The Epoch Times, March 5, 2013
By Barry Bassis
Wagner: Parsifal, Metropolitan Opera
The Met’s New “Parsifal:” Jonas Kaufmann Takes Charge
“Parsifal,” Richard Wagner’s last opera, had its debut in 1882 at the Bayreuth Festival house. Instead of calling the work an opera, he called it “a festival play for the consecration of a stage.” The opera had a long gestation. The composer first read the 13th century chivalric romance by Wolfram von Eschenbach (“Parzival;” Wagner changed the z to an f), that inspired the opera in 1845. However, he did not write the libretto until 1877 and completed the music in 1881.

After Wagner’s death in 1883, the composer’s family barred staged performances of “Parsifal” outside of Bayreuth for 30 years (the term of the copyright). That moratorium was broken by the Metropolitan Opera in 1903, since the United States did not sign on to the international copyright law.

The Met has unveiled its new production of “Parsifal,” directed by French Canadian François Girard. He provides a fresh take on the opera, moving the action from the Middle Ages to a post-apocalyptic setting. The director has said that he wanted to play down the Christian elements in the text and stress the composer’s interest in Buddhism late in his life.

The opera begins at Monsalvat, the sanctuary of the Holy Grail. Residing there are the knights who guard the cup that Christ drank from at the Last Supper and the spear that pierced his body on the cross. The old knight Gurnemanz recounts the story of how their suffering ruler Amfortas was wounded. An evil sorcerer named Klingsor had sought to join the knights. He tried to eliminate his impure thoughts by castrating himself. Perhaps sensing that he was a bit unbalanced, the order rejected him. Klingsor then declared war on the knights and built a castle with a magic garden filled with attractive women. The plan was effective; Amfortas was seduced and then stabbed with the Holy Spear. According to a prophecy, the wound can only be healed and the knights saved by an innocent young man who will appear one day.

Suddenly, a swan is killed in flight by a youth with a bow and arrow. He is dragged in by the knights but doesn’t know his own name or why he committed the deed. (He is a bit like Jason Bourne except that the action in those films is fast and “Parsifal” is slow, taking over five hours, and is filled with religious themes.) Kundry (a mysterious woman who had brought medicine for Amfortas) reveals the boy’s history; his father was slain in a battle and his mother raised him in a forest before she died.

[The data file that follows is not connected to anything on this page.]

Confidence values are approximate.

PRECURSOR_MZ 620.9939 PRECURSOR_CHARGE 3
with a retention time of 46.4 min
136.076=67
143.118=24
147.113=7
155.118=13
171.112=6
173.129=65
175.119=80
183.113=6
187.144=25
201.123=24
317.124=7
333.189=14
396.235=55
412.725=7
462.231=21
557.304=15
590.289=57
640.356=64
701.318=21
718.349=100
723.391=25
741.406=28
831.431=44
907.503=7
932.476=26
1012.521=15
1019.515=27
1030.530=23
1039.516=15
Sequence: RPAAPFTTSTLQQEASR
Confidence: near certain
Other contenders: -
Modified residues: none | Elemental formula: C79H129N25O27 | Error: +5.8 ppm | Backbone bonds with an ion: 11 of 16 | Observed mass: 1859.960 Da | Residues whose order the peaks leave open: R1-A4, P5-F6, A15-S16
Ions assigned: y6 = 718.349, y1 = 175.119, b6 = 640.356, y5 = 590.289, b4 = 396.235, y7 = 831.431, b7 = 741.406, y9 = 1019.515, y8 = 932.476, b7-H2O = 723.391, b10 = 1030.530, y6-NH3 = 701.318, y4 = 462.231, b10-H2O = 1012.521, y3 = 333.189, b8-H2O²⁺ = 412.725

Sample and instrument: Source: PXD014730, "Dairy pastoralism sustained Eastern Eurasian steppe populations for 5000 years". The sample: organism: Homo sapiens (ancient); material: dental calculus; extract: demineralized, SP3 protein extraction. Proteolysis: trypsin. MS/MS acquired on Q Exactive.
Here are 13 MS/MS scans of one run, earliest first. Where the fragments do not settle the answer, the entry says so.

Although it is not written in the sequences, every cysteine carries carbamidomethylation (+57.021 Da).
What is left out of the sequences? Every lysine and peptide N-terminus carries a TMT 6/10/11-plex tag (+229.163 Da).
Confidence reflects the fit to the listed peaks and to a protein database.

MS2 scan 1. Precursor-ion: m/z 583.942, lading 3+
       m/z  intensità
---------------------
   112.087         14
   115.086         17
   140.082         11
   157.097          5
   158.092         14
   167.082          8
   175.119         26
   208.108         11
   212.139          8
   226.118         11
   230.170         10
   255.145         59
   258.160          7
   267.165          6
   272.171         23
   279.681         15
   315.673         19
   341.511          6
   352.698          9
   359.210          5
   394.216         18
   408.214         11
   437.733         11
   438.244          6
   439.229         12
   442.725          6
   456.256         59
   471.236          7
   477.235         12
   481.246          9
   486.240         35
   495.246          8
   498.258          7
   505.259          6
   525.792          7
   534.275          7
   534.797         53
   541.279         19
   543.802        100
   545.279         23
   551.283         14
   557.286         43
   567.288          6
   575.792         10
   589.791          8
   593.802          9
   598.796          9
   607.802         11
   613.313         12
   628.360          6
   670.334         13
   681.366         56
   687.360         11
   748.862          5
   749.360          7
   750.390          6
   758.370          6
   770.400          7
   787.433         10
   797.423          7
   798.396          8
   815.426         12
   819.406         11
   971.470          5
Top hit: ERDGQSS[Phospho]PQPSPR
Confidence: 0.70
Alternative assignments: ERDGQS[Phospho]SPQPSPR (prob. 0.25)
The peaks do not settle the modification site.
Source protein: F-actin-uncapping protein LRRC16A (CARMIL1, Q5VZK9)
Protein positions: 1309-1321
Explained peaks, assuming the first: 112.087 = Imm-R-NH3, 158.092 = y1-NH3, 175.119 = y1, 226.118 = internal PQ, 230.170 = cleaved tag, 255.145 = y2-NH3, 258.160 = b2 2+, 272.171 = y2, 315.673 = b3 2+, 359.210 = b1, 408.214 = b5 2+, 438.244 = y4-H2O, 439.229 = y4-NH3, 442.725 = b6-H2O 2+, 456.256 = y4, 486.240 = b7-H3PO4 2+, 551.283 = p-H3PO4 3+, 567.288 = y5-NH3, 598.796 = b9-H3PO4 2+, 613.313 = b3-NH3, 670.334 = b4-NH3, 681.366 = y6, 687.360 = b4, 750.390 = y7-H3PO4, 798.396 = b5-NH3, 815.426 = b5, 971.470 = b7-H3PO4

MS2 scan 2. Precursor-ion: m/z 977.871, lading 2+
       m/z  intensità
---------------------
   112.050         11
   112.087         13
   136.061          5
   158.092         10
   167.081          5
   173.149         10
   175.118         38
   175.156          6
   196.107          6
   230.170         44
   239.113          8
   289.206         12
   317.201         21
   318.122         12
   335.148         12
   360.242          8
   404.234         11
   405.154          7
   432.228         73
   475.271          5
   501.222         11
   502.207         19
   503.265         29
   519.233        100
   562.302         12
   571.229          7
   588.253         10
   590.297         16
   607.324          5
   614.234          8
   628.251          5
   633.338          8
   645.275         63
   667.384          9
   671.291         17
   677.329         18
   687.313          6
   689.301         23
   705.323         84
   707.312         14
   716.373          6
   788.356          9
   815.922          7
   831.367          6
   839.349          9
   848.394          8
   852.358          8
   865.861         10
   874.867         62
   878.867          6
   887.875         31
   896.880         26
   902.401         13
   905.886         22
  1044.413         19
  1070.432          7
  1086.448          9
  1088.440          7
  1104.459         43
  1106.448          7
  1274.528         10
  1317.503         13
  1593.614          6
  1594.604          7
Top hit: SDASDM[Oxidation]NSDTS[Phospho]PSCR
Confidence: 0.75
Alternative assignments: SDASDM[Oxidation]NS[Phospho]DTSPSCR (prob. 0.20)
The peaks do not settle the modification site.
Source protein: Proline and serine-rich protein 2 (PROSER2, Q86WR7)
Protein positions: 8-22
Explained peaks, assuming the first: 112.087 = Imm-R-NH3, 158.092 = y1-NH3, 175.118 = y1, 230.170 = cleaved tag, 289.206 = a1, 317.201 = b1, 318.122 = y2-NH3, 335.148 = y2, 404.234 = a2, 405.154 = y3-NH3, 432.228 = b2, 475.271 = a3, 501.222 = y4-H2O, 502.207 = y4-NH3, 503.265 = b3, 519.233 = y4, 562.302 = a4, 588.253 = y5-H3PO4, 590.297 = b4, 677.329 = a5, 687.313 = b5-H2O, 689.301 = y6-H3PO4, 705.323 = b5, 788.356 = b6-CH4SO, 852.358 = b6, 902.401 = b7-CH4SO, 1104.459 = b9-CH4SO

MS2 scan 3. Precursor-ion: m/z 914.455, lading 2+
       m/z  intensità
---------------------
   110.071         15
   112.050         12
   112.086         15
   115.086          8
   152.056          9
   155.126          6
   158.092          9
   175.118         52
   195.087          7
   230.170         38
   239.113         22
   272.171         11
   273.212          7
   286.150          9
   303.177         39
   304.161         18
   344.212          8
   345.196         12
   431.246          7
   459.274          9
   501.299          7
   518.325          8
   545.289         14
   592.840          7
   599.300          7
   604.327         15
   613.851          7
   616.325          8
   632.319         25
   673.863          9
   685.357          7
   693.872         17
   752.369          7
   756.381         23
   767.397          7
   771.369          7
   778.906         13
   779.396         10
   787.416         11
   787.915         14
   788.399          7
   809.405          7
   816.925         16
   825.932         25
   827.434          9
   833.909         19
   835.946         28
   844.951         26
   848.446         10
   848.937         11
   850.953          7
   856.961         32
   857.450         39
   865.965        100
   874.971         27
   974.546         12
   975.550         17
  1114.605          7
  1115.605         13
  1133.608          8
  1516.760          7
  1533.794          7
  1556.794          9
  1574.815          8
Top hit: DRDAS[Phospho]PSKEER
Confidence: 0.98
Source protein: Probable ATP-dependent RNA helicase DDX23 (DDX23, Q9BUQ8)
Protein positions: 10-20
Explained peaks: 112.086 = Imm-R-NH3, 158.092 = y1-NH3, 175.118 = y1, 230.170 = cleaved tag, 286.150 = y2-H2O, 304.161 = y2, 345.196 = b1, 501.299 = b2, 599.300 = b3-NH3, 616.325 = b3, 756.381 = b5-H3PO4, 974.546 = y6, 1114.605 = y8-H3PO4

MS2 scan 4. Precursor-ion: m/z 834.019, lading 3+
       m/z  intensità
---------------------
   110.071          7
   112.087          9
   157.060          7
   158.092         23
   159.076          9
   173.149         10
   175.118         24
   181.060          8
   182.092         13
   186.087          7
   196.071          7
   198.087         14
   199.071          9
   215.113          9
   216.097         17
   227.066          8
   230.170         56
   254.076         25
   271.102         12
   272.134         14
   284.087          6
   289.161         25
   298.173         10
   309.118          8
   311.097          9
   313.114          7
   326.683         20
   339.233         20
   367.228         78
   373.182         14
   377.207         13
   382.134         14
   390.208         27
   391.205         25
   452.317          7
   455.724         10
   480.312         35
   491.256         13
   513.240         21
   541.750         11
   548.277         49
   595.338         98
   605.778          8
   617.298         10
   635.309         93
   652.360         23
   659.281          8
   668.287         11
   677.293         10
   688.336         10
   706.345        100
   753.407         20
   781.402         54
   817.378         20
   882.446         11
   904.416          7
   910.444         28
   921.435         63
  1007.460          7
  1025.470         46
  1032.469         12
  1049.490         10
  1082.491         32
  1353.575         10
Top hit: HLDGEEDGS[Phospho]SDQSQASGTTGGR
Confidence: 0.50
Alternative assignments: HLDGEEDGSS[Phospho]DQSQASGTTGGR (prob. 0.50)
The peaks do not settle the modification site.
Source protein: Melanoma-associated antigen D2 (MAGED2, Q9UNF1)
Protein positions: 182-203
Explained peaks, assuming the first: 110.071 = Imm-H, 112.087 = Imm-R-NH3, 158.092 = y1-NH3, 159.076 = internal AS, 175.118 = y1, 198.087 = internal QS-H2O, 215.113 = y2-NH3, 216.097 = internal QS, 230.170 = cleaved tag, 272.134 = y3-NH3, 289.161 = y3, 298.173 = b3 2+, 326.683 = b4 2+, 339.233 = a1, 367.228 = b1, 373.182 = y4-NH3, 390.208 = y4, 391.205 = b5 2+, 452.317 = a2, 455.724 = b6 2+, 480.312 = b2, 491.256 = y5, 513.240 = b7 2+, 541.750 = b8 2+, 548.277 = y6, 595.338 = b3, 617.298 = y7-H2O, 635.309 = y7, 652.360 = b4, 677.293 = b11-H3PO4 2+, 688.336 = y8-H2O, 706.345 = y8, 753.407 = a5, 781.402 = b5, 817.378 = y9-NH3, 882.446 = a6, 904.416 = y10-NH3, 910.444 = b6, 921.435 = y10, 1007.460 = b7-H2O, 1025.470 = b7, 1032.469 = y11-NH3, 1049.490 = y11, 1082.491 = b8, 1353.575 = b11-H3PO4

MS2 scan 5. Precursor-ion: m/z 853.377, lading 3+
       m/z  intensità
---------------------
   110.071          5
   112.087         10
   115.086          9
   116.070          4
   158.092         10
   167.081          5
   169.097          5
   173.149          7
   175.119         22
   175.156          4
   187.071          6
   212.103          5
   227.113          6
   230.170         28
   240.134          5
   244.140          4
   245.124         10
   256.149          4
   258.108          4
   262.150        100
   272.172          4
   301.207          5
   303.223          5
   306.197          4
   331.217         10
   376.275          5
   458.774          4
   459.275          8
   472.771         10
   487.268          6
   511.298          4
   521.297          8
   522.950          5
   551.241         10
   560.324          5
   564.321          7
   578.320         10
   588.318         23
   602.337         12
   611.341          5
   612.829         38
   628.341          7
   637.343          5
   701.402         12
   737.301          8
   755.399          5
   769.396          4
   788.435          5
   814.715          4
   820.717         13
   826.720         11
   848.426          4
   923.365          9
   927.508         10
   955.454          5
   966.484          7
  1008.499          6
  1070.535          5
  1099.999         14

In the second act, it is revealed that Kundry is sort of a double agent. She is under the spell of Klingsor, who orders her to seduce the young man, whom the sorcerer believes to be the holy fool in the prophecy. After the flower maidens fail to evoke a response in the young man, Kundry appears (now transformed into an attractive young woman) and reveals his name: Parsifal. This sparks his memories and he realizes that he is destined to save the knights and that Kundry is responsible for Amfortas’ injury. She tries to arouse his compassion by telling him that she has been cursed for eternity because she laughed at Christ’s suffering on the cross. When Parsifal rejects her, Klingsor hurls the Holy Spear at the hero. He catches it and causes Klingsor’s realm to disappear.

In the last act, Parsifal returns to the knight’s sanctuary and describes his years of wandering in search of the way back. Kundry (reawakened by Gurnemanz) washes Parsifal’s feet and he is proclaimed the king, after which he baptizes her. The suffering Amfortas wants the knights to end his life, but Parsifal heals his wound with the Holy Spear.

Girard’s production may be more desolate than what Wagner had in mind but it is effective, in part due to the contributions of Michael Levine (sets), Thibault Vancraenenbroeck (costumes), David Finn (lights), Peter Flaherty (video) and Carolyn Choa (choreography). In fact, Klingsor’s maidens in Act II actually looked seductive.

The cast is as fine as could be assembled anywhere in the world. In the title role, Jonas Kaufmann is magisterial, as singer and actor. Whether belting out high notes or appearing as a confused young man, hero battling an evil sorcerer or as an older man ready to ascend the throne, Kaufmann is spell-binding. The rest of the cast is also excellent: Katarina Dalayman as the mult-faceted Kundry, Rene Pape as Gurnemanz, Peter Mattei as Amfortas and Evgeny Nikitin as Klingsor. Praise also goes to conductor Daniele Gatti and chorus master Donald Palumbo.

The opera may be 330 minutes long but it is an unforgettable experience.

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